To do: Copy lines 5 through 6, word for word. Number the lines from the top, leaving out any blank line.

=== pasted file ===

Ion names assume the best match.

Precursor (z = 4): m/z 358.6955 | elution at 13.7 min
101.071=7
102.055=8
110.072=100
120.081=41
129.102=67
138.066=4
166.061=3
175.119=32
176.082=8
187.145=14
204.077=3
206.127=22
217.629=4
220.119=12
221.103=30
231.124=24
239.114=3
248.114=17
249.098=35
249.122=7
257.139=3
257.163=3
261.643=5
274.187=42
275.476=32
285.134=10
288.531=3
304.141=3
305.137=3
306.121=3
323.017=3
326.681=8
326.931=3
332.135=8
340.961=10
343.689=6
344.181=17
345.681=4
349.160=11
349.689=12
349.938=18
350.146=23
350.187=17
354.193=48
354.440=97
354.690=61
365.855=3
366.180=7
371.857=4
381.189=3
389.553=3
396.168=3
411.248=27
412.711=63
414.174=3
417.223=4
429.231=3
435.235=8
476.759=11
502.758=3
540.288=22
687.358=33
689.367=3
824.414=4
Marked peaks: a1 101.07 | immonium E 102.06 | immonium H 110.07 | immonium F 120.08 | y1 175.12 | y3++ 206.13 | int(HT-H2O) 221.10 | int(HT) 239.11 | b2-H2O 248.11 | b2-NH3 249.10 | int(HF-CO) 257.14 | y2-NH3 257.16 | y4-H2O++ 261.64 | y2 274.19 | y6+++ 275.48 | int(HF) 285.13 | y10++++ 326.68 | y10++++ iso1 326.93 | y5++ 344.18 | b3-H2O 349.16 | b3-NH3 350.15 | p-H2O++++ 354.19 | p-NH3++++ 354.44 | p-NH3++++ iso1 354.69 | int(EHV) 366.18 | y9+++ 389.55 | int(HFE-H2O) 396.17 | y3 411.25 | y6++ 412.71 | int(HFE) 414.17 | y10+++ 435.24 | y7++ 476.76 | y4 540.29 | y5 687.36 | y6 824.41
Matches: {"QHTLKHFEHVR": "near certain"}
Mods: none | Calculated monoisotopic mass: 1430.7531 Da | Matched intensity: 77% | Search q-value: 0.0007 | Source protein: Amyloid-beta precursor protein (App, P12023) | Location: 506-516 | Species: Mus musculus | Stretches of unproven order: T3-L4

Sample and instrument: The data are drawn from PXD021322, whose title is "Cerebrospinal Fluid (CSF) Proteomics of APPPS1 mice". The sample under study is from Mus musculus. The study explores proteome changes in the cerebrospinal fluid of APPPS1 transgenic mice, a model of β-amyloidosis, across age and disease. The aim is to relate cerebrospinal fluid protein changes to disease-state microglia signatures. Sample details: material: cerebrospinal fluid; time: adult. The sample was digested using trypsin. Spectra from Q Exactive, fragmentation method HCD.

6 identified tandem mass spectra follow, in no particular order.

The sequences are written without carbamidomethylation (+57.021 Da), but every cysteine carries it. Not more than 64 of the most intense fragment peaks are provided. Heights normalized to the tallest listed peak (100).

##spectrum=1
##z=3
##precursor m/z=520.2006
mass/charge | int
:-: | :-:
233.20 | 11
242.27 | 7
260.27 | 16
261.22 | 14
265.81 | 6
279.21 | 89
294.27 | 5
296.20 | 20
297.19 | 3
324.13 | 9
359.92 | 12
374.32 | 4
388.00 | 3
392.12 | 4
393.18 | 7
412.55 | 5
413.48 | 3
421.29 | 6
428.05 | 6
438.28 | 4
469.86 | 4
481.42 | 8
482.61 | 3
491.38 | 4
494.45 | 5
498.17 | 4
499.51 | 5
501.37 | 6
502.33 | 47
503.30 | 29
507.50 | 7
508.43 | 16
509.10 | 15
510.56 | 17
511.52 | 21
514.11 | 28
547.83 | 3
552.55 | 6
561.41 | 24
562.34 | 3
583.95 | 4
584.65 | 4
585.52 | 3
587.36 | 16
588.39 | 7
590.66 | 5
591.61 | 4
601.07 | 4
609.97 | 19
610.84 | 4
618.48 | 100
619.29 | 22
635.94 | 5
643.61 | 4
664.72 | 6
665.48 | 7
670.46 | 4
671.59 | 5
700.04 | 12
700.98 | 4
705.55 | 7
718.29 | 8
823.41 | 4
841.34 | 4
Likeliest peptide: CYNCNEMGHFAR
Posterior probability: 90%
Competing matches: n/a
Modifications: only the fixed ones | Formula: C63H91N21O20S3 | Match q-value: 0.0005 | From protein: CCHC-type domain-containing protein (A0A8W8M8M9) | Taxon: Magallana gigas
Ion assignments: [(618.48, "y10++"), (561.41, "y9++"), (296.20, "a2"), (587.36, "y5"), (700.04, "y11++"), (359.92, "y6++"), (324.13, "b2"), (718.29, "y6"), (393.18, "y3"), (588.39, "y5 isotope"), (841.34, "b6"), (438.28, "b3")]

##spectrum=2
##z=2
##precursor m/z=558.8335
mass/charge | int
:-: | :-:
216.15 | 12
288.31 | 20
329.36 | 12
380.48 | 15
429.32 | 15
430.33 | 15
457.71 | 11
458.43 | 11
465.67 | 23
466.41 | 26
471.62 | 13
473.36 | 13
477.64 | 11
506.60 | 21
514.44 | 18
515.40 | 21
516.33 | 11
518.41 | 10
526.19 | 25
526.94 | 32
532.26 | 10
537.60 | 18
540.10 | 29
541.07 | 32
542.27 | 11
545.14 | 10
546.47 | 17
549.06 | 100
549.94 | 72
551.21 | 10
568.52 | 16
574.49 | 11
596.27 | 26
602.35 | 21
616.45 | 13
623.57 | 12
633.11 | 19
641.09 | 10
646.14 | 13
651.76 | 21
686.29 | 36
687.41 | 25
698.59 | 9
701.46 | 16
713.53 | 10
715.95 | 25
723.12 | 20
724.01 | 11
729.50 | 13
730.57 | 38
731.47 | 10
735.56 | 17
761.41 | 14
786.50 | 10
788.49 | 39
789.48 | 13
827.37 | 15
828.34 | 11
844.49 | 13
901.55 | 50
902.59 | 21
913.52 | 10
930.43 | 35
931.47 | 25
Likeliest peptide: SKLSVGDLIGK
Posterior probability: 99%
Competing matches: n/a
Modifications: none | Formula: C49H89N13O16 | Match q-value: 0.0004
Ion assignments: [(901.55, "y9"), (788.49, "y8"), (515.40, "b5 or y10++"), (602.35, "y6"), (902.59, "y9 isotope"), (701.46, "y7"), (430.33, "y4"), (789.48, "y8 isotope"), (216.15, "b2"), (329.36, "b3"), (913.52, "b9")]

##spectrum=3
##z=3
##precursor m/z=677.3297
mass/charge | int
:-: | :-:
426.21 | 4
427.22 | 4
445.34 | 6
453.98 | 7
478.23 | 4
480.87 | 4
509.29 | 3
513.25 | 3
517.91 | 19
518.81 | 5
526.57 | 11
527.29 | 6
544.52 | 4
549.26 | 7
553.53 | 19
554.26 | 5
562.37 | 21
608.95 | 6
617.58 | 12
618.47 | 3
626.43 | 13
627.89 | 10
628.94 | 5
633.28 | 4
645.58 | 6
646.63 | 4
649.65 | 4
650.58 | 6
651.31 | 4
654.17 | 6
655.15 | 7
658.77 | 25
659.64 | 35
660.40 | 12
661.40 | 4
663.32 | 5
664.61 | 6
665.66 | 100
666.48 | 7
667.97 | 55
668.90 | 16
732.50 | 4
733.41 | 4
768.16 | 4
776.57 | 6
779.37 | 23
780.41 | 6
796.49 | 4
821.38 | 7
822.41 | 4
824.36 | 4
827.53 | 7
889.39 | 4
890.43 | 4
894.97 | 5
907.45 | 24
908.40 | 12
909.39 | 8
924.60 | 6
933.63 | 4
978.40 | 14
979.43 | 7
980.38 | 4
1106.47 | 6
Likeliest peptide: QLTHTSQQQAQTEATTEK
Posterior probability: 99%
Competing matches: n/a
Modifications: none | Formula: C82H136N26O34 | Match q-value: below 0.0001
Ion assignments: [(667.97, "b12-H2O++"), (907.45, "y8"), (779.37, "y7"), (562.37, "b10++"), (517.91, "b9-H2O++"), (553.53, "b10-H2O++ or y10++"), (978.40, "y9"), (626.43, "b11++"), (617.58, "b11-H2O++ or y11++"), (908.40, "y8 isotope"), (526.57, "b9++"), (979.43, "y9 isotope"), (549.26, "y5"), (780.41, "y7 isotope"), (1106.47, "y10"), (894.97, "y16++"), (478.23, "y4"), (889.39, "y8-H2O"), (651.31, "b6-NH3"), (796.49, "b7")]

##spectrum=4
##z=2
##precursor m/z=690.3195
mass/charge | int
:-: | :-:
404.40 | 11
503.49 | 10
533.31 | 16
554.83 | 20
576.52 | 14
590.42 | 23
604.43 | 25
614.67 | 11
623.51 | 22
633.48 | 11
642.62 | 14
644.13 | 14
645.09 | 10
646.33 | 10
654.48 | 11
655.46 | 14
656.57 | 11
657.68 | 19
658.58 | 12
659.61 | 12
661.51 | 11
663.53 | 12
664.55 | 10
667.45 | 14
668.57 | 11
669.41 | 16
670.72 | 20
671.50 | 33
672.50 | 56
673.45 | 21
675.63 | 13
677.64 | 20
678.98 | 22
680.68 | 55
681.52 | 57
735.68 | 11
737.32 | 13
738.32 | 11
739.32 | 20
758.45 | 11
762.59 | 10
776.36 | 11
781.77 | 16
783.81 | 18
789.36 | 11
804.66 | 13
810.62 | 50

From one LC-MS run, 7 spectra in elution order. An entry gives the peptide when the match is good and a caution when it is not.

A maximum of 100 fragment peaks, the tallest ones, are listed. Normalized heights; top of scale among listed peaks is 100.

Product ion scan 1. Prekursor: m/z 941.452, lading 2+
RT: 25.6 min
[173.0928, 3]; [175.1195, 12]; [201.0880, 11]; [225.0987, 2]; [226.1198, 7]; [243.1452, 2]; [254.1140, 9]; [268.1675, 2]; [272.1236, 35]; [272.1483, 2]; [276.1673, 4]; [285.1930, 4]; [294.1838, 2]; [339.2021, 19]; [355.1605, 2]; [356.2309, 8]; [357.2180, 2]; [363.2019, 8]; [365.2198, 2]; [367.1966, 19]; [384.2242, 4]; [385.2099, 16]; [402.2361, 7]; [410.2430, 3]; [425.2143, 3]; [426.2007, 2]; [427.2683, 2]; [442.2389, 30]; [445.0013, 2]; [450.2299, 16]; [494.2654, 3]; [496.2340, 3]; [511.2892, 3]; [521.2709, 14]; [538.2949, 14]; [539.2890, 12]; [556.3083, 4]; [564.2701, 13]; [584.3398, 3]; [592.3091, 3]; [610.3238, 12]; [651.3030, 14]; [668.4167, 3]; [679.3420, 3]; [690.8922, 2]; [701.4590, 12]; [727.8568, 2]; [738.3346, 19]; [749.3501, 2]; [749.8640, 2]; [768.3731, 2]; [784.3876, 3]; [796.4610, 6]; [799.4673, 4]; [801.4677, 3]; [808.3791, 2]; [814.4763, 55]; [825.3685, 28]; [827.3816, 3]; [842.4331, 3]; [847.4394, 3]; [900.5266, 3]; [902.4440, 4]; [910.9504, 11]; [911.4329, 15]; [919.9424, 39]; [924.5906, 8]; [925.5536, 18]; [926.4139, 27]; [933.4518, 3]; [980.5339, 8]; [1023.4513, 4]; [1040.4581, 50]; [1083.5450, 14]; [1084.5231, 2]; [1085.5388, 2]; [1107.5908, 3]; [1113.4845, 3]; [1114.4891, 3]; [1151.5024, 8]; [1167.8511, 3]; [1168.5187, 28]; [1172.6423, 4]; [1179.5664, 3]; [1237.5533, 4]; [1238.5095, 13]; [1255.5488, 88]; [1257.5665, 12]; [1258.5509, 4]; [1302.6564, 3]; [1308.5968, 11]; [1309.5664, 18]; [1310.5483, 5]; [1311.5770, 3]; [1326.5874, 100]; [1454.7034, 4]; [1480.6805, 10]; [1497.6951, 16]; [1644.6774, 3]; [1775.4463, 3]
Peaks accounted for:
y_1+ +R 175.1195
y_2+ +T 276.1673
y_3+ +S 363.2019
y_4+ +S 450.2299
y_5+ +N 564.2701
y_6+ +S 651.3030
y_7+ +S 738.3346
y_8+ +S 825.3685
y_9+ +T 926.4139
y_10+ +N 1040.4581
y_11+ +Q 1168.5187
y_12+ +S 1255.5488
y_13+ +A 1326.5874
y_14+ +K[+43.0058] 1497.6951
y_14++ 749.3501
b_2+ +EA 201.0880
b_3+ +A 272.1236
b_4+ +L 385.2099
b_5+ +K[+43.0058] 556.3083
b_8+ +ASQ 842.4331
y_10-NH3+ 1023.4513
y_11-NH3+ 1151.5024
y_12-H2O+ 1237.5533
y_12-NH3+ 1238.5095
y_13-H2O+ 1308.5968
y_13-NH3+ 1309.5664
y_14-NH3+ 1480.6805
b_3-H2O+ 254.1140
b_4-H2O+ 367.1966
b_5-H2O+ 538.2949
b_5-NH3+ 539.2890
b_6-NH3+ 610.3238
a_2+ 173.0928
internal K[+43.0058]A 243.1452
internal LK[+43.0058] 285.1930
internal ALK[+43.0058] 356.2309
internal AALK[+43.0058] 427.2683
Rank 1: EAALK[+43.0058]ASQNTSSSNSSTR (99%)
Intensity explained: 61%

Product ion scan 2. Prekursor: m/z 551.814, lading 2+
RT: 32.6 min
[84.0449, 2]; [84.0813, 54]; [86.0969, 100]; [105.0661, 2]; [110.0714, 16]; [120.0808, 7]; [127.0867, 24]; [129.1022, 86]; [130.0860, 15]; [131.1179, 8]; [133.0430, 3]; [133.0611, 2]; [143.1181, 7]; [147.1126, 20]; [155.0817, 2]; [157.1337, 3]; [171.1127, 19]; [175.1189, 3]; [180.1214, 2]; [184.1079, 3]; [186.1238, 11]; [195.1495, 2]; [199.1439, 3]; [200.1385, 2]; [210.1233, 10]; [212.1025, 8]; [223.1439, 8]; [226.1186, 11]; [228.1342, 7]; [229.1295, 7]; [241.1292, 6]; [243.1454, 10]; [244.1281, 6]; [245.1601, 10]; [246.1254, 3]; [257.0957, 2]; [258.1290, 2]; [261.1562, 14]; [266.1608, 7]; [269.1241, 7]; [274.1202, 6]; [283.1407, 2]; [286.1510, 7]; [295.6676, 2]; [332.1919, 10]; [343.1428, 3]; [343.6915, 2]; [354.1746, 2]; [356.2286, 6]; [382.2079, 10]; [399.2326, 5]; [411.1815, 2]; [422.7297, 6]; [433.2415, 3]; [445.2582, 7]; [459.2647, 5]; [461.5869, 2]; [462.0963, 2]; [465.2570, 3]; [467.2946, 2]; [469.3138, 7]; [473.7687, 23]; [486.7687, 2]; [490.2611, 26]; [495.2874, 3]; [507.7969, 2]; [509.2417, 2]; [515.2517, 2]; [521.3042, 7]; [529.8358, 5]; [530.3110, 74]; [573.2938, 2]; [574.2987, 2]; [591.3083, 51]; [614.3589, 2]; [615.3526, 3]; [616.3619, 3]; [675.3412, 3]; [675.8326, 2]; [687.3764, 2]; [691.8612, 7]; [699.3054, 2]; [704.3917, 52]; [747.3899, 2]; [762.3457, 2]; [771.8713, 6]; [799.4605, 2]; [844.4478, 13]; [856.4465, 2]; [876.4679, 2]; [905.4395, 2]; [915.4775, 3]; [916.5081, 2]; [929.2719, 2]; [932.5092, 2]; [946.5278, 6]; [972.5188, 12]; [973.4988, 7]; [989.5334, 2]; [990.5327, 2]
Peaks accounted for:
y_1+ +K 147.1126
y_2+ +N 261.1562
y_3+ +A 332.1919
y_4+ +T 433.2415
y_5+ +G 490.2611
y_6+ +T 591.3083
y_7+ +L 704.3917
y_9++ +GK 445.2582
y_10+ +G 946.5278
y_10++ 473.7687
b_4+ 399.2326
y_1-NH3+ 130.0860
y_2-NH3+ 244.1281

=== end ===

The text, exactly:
110.072=100
120.081=41